Paper long abstract:
This paper analyzes social images and narratives about pishtacos (fat-stealing murderers) among rural and low income migrants Peru. Through the analysis of archival data from colonial times to current media news and migrants' discourses, this paper shows the use of "mythical" everyday narratives among marginalized people as a strategy for social cohesion, solidarity and resistance. It discusses the relationship between "magic" narratives and indigenous suffering; the cultural creation of murderers and victims; and the meanings attached to the indigenous body and its marginalisation in the Andean region. This paper shows how myths and rumors have the power of everyday social interactions, and despite their lack of "veracity", they offer invaluable sources to understand the world the way the storytellers do. Myths such as the pishtaco are alternative ways of oppressed people exercising resistance in the face of symbolic and structural exclusion.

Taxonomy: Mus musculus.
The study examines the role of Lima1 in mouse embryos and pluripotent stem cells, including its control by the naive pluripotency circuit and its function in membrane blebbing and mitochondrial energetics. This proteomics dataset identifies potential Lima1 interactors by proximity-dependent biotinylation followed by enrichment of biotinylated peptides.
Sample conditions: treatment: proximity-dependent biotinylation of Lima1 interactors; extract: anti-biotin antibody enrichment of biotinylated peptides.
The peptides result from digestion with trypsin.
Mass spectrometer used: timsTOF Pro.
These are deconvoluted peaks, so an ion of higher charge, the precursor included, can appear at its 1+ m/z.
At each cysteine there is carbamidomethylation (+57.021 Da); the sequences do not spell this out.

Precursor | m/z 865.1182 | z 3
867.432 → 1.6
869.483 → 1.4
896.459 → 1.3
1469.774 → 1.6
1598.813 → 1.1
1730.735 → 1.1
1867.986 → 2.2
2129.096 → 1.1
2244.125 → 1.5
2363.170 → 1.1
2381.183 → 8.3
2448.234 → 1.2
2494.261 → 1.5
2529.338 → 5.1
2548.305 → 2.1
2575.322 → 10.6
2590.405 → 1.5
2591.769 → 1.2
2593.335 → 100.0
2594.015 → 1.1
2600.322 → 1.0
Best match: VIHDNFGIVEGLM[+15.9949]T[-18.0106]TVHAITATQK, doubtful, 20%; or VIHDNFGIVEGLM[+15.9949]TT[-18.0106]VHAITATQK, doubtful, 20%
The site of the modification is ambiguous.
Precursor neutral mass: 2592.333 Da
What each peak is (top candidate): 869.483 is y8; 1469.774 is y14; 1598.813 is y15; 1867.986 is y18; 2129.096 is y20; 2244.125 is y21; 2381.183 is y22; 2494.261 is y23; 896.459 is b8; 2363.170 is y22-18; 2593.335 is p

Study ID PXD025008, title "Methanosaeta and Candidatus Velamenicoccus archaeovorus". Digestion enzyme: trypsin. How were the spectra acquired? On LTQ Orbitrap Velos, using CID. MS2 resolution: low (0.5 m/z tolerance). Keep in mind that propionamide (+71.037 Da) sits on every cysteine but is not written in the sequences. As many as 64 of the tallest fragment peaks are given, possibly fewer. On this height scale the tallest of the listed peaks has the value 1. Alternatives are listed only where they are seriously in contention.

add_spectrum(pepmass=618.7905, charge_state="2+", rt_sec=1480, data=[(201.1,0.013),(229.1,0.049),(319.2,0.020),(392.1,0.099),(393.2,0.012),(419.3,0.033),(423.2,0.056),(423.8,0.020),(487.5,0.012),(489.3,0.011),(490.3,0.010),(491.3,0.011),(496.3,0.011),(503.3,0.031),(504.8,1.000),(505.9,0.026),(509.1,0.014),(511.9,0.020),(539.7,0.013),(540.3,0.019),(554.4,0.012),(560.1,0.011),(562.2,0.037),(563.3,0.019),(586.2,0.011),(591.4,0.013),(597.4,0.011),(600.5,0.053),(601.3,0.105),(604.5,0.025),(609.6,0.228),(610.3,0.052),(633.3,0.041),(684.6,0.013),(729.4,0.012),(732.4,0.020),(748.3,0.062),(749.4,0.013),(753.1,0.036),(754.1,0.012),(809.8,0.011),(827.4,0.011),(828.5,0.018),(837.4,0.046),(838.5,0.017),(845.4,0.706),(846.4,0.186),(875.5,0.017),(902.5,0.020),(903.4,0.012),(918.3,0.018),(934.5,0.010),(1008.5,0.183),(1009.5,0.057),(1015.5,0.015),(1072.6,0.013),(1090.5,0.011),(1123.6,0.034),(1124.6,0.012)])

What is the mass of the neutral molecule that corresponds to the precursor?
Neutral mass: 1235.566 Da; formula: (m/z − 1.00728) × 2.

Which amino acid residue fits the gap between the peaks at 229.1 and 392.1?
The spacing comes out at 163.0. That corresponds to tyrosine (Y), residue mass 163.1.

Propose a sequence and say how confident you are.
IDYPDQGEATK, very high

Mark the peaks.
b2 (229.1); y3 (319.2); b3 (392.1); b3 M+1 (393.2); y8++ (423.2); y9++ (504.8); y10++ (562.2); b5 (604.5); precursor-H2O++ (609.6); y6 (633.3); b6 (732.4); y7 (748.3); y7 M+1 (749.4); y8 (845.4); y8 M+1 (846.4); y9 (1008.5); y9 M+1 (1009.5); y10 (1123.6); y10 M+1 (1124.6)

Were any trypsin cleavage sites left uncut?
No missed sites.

Crisis, pain and wellbeing: the imagining and bearing of refugee/migrants social, moral and existential crisis